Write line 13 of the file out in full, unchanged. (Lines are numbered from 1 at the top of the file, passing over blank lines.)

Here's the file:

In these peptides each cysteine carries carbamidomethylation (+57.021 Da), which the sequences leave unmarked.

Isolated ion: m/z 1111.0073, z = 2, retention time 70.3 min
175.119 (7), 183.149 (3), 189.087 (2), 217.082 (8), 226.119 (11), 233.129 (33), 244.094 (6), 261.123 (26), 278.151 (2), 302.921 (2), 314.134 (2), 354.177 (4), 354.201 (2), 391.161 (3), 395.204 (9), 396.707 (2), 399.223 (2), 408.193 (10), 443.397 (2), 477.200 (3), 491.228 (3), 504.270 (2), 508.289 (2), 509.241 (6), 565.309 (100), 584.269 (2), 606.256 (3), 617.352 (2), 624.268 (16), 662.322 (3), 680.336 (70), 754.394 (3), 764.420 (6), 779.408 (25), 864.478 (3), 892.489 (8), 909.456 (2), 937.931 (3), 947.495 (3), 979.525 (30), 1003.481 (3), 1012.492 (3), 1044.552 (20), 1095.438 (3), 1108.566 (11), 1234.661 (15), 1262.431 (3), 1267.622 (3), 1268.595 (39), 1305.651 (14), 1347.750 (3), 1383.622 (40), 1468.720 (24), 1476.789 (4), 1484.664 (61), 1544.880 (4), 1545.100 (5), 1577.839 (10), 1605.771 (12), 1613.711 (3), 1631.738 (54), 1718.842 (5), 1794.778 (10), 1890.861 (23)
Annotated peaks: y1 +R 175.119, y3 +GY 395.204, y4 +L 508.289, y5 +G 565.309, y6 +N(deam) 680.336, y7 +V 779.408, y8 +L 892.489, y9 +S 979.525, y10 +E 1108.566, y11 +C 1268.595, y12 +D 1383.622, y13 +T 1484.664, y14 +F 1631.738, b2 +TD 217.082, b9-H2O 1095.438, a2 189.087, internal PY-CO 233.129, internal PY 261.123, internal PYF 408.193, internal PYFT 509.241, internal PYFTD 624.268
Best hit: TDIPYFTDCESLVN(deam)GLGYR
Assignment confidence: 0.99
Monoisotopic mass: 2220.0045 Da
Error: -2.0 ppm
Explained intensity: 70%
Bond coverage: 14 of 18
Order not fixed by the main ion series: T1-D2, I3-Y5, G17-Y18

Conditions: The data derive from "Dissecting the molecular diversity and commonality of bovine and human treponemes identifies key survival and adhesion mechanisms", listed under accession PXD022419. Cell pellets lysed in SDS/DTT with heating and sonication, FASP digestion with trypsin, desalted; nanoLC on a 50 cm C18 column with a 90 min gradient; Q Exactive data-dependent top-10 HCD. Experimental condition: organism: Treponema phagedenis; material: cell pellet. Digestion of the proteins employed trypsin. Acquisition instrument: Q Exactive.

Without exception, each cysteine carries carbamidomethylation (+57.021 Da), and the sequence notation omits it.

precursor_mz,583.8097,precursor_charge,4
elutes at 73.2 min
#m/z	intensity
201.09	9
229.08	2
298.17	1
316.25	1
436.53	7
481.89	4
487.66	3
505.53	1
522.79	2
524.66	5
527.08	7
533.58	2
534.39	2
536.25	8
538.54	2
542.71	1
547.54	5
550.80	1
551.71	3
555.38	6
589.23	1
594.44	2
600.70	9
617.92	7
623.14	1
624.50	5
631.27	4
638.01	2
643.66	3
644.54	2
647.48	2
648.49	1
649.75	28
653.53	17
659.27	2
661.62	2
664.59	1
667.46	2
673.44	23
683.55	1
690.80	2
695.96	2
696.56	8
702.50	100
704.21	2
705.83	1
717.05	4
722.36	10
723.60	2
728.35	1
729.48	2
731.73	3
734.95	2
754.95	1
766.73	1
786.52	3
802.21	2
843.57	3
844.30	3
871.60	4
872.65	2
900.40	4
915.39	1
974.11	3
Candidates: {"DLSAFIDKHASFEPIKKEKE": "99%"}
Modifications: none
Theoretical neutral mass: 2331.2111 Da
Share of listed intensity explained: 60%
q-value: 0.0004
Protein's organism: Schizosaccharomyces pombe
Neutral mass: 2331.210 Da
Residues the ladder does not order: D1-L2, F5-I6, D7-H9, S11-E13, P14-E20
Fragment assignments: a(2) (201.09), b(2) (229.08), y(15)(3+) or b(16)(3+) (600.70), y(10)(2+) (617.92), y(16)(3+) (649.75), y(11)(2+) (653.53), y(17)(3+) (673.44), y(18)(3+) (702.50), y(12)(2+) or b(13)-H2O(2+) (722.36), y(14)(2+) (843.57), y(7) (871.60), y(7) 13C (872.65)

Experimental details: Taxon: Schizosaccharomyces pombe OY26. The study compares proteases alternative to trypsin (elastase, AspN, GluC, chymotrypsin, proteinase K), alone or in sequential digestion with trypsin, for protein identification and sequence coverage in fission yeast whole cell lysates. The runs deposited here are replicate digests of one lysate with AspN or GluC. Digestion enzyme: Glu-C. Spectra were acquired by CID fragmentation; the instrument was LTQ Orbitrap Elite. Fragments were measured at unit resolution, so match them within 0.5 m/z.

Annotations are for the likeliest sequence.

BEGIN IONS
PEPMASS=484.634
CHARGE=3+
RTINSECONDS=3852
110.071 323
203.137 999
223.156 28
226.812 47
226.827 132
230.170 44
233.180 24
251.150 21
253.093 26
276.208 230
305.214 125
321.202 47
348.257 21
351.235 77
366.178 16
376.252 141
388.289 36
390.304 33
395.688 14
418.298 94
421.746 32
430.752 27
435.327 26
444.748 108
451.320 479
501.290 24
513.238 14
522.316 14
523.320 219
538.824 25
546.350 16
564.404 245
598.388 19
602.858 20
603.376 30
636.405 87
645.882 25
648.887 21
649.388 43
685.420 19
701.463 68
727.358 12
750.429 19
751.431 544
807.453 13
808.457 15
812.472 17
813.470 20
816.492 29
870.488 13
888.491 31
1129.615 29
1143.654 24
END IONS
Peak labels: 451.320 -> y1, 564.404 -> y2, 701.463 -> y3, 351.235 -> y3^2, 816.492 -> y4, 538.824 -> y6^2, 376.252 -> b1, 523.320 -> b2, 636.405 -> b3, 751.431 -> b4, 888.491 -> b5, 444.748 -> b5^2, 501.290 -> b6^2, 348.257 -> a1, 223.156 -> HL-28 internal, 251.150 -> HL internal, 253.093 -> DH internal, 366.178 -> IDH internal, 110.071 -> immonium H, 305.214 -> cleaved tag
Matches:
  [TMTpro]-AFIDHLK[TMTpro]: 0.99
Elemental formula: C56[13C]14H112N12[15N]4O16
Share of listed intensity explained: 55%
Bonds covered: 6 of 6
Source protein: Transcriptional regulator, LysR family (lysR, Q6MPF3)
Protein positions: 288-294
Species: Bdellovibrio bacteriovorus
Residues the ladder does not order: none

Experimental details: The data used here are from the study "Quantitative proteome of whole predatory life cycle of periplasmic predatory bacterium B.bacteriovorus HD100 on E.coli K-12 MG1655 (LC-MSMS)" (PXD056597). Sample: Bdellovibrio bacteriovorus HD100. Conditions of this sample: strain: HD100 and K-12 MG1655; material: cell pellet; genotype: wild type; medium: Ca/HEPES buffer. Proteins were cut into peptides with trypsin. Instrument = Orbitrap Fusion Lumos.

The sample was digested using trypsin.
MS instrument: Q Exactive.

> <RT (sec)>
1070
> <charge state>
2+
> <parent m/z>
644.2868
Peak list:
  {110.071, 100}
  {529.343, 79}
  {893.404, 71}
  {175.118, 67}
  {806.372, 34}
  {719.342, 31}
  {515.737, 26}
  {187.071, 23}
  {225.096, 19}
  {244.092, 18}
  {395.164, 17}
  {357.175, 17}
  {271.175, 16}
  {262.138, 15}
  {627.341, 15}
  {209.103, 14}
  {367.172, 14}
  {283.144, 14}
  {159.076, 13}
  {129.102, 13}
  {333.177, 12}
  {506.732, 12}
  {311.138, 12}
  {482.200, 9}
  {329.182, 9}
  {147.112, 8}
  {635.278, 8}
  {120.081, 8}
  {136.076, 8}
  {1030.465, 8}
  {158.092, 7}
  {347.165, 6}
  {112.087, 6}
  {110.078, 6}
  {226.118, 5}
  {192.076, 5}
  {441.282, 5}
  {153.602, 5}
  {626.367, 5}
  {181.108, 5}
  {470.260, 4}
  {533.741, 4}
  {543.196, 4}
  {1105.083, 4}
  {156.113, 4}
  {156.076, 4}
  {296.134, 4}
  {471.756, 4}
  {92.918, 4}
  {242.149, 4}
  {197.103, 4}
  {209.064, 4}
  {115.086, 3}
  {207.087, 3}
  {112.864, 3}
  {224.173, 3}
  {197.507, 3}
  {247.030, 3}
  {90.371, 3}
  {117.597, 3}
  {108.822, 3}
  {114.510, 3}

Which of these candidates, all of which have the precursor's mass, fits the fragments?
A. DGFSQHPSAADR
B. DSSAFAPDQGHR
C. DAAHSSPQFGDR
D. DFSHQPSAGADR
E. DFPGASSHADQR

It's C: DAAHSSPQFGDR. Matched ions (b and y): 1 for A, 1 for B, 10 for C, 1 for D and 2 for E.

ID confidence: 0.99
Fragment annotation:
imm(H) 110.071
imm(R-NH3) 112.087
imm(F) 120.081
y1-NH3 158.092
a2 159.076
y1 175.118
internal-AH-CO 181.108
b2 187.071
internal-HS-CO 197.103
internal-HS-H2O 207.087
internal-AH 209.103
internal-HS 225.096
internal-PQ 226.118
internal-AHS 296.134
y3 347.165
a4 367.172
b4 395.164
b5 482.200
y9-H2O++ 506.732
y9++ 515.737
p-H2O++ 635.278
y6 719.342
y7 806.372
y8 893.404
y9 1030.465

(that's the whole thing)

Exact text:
Without exception, each cysteine carries carbamidomethylation (+57.021 Da), and the sequence notation omits it.